repeated in hundreds of media interviews.

  In most of these interviews, Mortenson has distilled

  the story into an attention-grabbing sound bite. During an appearance on CBS Evening News on October 23, 2008, for example, he said of the experience, “I was kidnapped for eight days in Waziristan by the Taliban.” In a two-minute promotional video posted on the website of his book publisher, Penguin, Mortenson was slightly more loquacious: “I got kidnapped by the Taliban for eight days…. It was quite a frightening experience. The first three days, all I could think about is they might take me outside at any moment and finish me off.”

  In Three Cups of Tea, however, where he had room to get creative, Mortenson spun a long, fantastical yarn festooned with enthralling details. In this account, Mortenson first encountered Naimat Gul Mahsud in the treacherous city of Peshawar rather than Rawalpindi (where the two men actually met), and Naimat Gul’s name was changed to “Mr. Khan.”

  Just before sunset, they arrived in Ladha, South Waziristan, and “Khan” parked his gray Toyota inside a warehouse for the night.

  The scene inside the warehouse set Mortenson immediately on edge. Six Wazir men with bandoliers criss-crossed on their chests slumped on packing crates smoking hashish from a multinecked hookah. Piled against the walls, Mortenson saw stacks of bazookas, rocket-propelled grenade launchers, and crates of oily new AK-47s….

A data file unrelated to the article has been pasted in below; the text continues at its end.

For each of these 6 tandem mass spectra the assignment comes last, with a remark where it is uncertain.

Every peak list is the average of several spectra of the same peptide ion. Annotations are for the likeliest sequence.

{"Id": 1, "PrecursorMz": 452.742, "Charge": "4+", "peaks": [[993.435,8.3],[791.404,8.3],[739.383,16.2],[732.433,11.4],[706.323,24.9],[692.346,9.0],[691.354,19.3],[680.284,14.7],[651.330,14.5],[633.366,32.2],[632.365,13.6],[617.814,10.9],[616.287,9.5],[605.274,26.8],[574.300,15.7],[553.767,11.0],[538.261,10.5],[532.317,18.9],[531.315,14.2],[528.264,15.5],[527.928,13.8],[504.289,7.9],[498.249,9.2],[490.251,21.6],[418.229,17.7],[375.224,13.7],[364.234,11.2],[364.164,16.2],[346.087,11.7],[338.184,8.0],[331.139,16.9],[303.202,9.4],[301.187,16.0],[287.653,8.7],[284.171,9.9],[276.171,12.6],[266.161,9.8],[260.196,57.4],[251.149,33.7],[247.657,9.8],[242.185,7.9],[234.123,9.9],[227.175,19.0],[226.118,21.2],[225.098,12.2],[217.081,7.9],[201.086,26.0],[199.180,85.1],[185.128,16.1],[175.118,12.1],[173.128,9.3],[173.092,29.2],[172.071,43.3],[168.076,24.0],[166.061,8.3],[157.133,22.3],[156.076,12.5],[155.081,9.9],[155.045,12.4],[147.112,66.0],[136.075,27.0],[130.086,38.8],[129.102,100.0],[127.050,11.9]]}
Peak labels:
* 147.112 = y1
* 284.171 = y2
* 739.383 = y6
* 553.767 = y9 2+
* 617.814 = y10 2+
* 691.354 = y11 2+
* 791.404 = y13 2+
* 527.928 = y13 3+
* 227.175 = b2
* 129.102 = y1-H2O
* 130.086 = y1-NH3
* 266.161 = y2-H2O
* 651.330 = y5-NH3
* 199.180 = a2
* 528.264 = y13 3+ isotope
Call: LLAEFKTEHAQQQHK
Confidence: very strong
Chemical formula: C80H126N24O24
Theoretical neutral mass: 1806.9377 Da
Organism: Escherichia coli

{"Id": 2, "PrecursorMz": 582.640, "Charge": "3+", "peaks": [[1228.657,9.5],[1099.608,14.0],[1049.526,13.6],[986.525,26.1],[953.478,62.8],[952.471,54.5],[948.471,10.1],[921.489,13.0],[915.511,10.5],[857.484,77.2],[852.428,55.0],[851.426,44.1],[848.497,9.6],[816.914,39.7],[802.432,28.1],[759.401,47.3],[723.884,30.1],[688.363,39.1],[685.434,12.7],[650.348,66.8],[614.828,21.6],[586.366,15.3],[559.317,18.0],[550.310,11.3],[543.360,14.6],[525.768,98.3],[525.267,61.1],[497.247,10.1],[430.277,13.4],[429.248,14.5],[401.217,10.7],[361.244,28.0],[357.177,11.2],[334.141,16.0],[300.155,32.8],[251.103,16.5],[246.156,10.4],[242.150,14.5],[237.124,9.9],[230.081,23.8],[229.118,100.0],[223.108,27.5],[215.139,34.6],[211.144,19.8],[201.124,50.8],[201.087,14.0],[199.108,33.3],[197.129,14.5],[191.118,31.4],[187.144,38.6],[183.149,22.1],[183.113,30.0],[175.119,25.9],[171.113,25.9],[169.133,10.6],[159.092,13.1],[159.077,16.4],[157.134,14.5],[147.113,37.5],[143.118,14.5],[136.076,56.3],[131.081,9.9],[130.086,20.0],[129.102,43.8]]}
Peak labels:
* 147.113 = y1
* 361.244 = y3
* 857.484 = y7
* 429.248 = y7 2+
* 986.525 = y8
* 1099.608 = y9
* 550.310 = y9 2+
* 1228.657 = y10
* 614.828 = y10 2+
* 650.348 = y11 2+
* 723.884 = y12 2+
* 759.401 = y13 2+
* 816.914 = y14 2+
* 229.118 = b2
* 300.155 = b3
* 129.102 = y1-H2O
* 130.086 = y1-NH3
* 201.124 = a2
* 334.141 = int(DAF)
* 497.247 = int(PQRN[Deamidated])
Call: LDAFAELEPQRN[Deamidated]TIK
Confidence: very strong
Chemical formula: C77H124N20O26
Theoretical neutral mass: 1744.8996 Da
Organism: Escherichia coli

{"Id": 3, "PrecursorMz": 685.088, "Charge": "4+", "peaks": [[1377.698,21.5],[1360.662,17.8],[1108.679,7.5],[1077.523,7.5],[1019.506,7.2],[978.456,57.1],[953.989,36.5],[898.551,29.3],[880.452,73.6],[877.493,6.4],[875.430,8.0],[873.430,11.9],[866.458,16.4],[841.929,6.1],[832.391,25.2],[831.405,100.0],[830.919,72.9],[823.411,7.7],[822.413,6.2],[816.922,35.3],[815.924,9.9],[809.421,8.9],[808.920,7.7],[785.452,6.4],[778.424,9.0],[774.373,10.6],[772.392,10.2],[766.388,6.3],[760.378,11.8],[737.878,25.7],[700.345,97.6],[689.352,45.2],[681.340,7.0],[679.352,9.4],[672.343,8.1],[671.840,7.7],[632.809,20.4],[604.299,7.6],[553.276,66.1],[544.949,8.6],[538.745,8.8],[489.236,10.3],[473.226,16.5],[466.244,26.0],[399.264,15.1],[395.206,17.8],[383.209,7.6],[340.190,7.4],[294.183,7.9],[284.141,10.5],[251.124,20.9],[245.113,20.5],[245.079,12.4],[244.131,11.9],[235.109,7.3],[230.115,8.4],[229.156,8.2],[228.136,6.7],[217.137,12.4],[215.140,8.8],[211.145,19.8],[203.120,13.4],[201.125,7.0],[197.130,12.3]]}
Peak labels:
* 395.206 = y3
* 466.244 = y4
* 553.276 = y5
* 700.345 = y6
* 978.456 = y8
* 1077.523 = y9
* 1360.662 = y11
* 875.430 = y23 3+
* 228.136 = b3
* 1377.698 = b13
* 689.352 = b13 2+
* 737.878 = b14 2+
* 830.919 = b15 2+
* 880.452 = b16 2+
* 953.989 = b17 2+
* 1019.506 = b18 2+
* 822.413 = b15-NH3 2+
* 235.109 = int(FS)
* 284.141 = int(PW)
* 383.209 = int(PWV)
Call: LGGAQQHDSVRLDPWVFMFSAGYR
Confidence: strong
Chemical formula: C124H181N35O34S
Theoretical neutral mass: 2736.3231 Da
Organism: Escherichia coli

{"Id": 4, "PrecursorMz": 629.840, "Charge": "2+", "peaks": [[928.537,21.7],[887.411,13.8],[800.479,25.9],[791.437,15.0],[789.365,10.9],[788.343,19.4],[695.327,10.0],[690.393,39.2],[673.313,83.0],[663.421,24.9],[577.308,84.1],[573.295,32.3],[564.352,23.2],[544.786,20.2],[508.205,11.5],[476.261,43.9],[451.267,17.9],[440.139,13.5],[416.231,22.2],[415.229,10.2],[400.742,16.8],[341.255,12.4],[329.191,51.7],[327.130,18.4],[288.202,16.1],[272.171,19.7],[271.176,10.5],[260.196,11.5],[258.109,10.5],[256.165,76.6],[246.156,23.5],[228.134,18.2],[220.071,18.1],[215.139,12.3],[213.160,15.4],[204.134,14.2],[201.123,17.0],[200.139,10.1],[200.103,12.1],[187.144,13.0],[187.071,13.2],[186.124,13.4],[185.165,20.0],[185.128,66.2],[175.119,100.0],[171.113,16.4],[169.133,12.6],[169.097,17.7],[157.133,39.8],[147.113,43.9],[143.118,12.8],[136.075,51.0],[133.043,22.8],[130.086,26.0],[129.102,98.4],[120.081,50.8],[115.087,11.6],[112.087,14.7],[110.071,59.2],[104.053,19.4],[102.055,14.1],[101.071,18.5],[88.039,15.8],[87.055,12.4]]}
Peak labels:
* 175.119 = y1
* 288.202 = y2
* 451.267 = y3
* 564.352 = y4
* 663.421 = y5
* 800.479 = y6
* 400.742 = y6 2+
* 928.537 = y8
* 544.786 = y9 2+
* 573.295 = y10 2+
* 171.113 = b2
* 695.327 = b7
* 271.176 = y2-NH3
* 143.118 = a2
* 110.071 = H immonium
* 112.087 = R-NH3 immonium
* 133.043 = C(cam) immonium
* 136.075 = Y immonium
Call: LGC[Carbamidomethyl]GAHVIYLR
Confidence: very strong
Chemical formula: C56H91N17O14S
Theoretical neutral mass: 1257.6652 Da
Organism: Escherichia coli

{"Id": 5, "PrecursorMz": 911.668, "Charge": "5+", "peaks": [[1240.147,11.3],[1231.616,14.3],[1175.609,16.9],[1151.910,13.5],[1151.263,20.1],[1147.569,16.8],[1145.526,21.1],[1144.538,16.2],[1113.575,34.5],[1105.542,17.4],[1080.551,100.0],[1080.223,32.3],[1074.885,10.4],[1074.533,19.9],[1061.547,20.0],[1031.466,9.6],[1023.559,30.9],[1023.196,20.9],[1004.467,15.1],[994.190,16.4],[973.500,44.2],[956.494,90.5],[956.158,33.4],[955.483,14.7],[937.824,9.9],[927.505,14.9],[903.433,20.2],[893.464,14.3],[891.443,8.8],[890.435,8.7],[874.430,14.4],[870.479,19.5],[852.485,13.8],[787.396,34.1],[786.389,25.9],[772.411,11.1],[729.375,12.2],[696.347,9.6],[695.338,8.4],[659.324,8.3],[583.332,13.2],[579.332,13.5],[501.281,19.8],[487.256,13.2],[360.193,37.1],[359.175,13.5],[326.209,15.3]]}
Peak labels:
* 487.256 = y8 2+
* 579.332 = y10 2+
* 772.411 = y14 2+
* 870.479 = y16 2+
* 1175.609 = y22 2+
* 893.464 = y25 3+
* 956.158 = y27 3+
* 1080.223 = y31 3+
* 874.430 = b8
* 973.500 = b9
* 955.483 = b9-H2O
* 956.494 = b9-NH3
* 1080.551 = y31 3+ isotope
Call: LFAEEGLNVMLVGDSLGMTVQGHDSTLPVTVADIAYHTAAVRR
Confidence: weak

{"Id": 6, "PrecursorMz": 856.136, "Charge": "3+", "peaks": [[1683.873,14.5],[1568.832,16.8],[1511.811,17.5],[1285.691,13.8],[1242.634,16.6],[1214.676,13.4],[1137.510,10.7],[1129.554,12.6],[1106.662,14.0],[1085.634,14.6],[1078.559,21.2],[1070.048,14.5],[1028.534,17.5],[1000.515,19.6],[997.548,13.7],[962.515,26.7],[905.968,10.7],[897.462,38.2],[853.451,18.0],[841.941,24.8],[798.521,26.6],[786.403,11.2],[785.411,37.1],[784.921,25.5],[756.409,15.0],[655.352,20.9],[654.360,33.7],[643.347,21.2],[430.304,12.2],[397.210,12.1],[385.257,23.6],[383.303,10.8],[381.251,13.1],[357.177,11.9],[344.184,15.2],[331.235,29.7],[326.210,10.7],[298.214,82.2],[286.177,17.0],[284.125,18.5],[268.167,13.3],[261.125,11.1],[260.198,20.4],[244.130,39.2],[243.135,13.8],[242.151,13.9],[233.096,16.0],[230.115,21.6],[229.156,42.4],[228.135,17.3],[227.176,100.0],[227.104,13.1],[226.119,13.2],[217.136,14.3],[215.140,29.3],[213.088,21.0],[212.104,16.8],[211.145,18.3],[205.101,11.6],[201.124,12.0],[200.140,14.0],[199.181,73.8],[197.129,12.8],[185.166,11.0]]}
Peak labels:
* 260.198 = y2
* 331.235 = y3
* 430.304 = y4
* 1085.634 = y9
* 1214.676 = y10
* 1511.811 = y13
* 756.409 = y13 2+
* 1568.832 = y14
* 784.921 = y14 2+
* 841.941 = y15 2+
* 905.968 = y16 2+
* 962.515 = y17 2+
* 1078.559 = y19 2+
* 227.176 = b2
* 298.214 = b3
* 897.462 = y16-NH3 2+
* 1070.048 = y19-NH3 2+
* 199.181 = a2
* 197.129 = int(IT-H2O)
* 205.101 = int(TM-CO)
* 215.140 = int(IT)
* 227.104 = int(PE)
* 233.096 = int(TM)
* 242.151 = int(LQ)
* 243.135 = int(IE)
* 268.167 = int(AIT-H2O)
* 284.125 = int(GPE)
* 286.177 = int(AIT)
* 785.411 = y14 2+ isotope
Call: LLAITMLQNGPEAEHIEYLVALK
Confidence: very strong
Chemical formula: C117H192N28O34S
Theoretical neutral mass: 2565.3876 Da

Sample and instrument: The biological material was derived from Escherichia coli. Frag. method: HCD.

Khan and the elder of the gang, a tall man with rose-

  colored aviator glasses and a thick black mustache that perched, batlike, on his upper lip, talked heatedly in Pashto about what to do with the outsider for the evening. After they’d finished, [Khan] took a long draw from the hookah and turned to Mortenson. “Haji Mirza please to invite you to his house,” he said, smoke dribbling through his teeth.

  The fictional Haji Mirza, the fellow with the batlike

  mustache, lived in a hilltop compound where a “gun tower j o n k r a k a u e r


  rose fifty feet above the courtyard so snipers could pick off anyone approaching uninvited.” After a meal of roast lamb, during which the Wazir tribesmen “attacked it with their long daggers, stripping tender meat from the bone and cram-ming it into their mouths with the blades of their knives,”

  Mortenson fell asleep on the floor of the compound. Two hours later he was rudely awakened by someone dangling a kerosene lantern in front of his face,

  sending shadows lurching grotesquely up the walls. Behind the lamp, Mortenson saw the barrel of an AK-47 aimed, he realized, his consciousness ratcheting up a notch with this information, at his chest. Behind the gun, a wild man with a matted beard and gray turban was shouting in a language he didn’t understand.